To cut a long story short, mainly due to word constraints, Davidson fills the second half of his movie with some real intense scenes that will have you on the edge of your seat. Mel in the wool shed is simply dripping with tense, Lizzie going back to the house on her own makes you wonder what she may discover, and Josh getting lost in pitch blackness should have Blair Witch fans reaching for the tissues.

Overall then Belief is simply excellent horror viewing with some nice dark and heavy themes running through it, naturally since I didn't drop a ten on the movie I came up with some problems. You will find some scenes stretched slightly too long, with another edit needed to keep the pace flowing. Belief gets it's wheels stuck in places when it should be picking up speed. There's a few too many references, both oral and visual, to The Exorcist. While I'm all for pea soup and bed rattling action must viewers wont compare the movies favourable, and yes I believe The Exorcist in the wash up still holds it's crown in the exorcism stakes. Just got to say the mobile phone battery graphic on the screen was simply distracting while not adding much of meaning. I initially thought it was the camera battery running low. And finally the love triangle really didn't go anywhere or bring much to the alter. Though having said that have to add that it's one of the more bizarre plot devices I have ever seen in an exorcism film.

Sara Georgie (Mel) is doing okay while not exactly making you pencil her name in for future reference. Not the best performance to have ever graced my screen but Ms Georgie I guess is going for that natural mood. Marguerite Juanico-Nielson (Azaria) is simply channelling Sadako and is all over the possessed steam train blowing the conductor's whistle. Juanico-Nielson is a real find and will have you believing. Anita Cumming (Lizzie) is equally pretty good as the hard nosed ex-catholic who has to rethink her ideas. Enjoyed Cumming's performance while not being blown away by it. And finally Amadeus Rainbow (Josh) is simply atrocious with the least said about his phone in performance the better. Belief actually picks up when he's off screen, enough said.

T&A didn't figure into Director/Writer Phil Davison's plans at any stage, and it's got to be said it wasn't missed at all.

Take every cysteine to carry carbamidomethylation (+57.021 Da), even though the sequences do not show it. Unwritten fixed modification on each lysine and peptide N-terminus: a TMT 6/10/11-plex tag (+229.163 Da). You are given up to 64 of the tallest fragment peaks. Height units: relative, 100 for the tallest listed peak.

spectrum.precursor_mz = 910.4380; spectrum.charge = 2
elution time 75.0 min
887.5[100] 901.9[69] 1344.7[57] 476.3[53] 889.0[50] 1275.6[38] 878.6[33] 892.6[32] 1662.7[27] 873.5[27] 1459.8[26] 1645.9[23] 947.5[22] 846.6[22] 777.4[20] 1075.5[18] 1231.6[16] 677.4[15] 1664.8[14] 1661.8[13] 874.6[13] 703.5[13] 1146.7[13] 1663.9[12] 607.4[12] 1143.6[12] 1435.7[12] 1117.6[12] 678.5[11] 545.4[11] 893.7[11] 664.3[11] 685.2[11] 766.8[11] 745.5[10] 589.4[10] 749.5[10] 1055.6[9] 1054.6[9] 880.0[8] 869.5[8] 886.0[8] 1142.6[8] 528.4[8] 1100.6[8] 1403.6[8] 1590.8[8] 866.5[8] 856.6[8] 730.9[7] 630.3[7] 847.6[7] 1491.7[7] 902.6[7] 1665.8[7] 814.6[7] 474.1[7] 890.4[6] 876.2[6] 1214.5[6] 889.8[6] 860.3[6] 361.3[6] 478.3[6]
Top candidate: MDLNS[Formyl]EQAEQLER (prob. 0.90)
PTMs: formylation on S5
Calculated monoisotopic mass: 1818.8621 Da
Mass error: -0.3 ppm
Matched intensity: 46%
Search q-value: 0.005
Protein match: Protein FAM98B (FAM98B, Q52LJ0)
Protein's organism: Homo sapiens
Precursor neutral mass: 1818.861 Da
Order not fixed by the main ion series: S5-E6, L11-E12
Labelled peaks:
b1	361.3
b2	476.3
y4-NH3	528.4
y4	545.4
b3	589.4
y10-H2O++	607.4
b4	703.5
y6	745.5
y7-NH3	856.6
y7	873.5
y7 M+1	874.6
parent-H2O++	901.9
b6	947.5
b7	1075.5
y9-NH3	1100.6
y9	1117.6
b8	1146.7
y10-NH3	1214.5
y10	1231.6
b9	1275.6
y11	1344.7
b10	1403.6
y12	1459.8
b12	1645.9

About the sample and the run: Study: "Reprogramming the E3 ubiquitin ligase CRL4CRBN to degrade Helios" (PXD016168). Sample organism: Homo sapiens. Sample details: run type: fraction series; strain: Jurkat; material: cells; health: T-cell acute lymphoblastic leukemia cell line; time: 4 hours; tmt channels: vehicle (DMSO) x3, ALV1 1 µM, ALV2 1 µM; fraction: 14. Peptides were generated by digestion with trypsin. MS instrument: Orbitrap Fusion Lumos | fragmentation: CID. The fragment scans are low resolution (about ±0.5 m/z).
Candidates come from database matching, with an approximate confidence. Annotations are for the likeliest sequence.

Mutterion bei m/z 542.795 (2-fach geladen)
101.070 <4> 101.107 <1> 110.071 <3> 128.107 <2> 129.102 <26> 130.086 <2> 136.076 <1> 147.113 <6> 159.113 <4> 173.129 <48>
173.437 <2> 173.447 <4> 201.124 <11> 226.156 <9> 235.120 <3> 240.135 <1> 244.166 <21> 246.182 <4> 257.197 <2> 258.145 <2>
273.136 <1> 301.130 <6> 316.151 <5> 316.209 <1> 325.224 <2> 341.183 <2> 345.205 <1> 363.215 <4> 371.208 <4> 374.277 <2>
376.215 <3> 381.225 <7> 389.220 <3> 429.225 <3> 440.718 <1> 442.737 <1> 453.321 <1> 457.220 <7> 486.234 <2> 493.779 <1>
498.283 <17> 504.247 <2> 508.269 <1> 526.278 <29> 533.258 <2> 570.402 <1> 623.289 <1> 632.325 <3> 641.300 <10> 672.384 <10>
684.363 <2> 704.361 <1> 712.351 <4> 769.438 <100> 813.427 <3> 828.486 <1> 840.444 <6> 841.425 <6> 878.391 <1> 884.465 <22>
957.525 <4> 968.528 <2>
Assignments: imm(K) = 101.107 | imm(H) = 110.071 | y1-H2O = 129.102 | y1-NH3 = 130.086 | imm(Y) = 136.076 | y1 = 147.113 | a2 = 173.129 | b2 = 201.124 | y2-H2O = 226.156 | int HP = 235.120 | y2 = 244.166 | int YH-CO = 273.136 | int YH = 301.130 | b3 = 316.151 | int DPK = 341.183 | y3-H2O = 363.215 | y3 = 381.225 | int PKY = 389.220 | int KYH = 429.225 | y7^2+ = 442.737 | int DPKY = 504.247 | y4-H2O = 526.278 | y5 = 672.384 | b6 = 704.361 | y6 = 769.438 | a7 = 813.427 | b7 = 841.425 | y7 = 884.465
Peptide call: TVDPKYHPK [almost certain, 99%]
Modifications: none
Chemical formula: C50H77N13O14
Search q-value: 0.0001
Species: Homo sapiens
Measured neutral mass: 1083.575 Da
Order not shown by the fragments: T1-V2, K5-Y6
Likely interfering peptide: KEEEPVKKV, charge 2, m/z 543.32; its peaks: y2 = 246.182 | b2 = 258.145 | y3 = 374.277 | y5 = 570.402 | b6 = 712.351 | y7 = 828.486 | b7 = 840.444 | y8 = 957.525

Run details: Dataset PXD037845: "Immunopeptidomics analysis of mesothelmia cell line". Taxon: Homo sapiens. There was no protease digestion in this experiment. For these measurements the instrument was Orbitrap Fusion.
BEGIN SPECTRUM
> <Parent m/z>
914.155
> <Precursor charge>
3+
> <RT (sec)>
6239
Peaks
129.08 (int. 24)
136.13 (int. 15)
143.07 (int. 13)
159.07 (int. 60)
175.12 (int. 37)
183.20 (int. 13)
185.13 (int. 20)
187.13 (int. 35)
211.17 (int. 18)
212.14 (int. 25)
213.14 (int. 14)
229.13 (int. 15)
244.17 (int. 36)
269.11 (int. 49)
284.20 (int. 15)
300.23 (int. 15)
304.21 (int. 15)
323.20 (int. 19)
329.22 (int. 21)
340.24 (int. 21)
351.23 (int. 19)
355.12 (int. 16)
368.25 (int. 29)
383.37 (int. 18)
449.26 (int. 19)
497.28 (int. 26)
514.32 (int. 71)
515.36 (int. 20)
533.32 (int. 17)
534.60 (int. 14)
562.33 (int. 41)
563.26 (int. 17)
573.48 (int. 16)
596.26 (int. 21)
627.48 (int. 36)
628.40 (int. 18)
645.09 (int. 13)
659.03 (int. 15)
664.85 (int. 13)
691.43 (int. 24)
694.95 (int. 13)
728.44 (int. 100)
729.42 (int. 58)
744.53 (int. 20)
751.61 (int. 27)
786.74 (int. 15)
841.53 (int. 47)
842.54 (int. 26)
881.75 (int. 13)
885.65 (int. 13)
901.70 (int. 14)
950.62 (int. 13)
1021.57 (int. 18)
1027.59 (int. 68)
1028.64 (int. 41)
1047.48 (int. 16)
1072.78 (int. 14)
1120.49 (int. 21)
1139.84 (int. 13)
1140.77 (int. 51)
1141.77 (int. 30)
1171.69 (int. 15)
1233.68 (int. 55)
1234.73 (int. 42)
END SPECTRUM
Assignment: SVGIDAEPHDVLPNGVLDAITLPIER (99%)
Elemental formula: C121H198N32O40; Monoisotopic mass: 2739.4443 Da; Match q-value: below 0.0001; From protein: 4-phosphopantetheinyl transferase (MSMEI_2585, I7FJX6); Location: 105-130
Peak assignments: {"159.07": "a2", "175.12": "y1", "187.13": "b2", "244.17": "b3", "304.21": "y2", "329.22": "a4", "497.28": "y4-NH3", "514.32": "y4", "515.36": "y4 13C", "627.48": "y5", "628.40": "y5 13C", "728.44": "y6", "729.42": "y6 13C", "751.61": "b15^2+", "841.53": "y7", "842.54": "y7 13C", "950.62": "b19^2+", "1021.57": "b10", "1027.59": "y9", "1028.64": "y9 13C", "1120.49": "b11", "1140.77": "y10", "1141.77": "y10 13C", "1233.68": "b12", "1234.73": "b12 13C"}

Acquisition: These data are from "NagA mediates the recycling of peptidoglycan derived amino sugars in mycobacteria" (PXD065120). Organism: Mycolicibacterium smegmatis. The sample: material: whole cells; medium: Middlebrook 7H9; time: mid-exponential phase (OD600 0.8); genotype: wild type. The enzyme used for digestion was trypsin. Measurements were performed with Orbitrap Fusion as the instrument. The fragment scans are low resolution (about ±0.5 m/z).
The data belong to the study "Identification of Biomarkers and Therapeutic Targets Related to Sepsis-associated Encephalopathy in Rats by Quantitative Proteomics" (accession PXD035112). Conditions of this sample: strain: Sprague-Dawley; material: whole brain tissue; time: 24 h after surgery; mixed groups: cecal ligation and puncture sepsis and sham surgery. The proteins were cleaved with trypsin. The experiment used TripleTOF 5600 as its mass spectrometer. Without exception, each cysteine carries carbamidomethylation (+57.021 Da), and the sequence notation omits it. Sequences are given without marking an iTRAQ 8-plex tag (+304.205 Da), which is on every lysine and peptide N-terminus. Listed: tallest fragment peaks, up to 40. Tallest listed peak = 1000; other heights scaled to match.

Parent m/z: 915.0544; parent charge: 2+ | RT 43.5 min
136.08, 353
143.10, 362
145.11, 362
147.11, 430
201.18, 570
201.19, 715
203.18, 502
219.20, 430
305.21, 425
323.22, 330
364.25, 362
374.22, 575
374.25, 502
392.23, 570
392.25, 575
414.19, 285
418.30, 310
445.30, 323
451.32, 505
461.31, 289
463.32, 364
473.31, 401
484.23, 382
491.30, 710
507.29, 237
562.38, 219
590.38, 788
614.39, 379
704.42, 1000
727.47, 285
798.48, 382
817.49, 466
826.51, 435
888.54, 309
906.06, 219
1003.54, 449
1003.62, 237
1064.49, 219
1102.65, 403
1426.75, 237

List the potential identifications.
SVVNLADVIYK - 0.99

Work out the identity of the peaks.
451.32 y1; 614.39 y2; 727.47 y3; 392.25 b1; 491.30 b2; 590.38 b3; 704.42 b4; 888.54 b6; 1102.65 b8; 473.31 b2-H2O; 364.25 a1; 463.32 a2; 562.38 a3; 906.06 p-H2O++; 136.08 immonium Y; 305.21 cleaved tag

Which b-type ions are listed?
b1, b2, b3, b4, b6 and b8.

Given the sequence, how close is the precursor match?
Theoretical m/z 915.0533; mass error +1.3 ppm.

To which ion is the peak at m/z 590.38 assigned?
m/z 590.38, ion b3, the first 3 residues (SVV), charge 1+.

Phil Davison did a Carpenter and composed the excellent urban funk score himself. Mixed in we get periods of silence with ambient sound used to devastating effectiveness. Perhaps the only criticism of the soundtrack is that it's way too loud toward the end of the movie undoing some excellent preceding work.

Summary Execution

Belief justified it's cult status and certainly comes at you packing a punch. I enjoyed the entire movie and actually needed a break about midway through to stock up on beverages and snacks. A bit more work could have been put into the "is she or isn't she" side of things, but it didn't overly distract from the movie as things progress. Pleased I finally got a chance to see the film and will definitely be having a look at Director/Writer Phil Davison's next effort.

For the purposes of this review the New Zealand release of the DVD, region 4, found it's way to my screen. The single disc comes with more extras than you can poke a cross at. The obligatory "making off", which for a change is worth a look, and a short by Phil Davison Tooth being the pick of the bunch.

If you don't mind movies that aim to be more intense and spooky than battling you into submission with sudden shocks or gore then Belief is well worth a look. The movie aims to get under your skin and has something to say, which isn't something you normally mention when talking about your average Boredwood outing. Phil Davison will make you want to believe!

ScaryMinds Rates this movie as ...

Worth your while adding to the collection kids, try